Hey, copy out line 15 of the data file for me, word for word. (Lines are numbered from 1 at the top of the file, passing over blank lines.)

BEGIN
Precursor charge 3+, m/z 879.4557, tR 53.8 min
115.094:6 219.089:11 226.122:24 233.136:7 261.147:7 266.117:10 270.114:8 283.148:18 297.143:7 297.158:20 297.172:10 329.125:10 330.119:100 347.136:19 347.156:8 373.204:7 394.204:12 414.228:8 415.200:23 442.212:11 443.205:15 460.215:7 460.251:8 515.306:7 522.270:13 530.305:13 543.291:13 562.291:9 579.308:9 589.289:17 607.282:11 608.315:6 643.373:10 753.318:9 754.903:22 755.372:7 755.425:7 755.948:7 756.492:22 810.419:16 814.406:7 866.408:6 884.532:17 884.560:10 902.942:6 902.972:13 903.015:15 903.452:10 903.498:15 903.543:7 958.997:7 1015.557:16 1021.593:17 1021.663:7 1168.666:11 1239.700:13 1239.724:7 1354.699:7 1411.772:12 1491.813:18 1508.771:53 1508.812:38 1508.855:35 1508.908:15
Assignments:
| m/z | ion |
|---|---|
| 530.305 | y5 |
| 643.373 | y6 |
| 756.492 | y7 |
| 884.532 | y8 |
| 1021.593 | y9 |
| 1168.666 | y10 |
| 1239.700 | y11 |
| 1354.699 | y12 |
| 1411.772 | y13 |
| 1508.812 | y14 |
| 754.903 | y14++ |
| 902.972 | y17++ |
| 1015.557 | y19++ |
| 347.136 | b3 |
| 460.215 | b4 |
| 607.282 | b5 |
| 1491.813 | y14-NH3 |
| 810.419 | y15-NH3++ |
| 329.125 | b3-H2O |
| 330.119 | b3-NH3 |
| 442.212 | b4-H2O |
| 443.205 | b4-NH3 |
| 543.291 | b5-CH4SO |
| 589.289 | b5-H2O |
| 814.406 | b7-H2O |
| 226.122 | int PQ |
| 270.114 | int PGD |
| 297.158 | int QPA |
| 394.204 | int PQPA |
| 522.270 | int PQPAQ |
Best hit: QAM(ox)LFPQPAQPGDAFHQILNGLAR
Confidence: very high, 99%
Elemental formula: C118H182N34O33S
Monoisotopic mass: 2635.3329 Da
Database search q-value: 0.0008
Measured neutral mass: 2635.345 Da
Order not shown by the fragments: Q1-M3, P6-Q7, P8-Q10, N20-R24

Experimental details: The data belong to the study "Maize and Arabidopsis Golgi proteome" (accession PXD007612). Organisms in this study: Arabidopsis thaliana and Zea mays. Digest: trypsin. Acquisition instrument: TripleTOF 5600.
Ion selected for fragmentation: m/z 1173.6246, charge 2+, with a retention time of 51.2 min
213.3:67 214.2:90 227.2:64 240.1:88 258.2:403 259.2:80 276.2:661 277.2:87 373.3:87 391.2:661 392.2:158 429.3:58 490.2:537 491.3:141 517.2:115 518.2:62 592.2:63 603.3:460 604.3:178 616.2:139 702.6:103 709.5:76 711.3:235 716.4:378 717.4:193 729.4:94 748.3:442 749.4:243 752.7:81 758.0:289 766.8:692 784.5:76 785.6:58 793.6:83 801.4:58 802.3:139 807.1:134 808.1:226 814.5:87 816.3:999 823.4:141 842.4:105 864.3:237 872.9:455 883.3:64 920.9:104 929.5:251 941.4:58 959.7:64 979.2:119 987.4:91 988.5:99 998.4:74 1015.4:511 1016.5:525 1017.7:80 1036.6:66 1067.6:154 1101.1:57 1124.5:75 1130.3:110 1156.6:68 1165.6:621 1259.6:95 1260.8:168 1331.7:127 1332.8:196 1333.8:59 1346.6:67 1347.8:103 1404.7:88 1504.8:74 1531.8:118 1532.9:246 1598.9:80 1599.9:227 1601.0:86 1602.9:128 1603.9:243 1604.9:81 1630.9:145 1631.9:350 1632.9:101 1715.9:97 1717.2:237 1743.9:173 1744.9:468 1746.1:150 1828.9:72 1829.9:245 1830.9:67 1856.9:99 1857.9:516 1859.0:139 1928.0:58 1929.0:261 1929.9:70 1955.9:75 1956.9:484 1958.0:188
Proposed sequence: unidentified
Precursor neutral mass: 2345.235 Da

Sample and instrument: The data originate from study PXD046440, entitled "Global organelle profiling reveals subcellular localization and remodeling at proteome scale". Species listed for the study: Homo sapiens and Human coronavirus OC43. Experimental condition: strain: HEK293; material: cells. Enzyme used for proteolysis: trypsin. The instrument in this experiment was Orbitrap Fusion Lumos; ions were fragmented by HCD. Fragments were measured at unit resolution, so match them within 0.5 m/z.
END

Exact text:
| 1508.812 | y14 |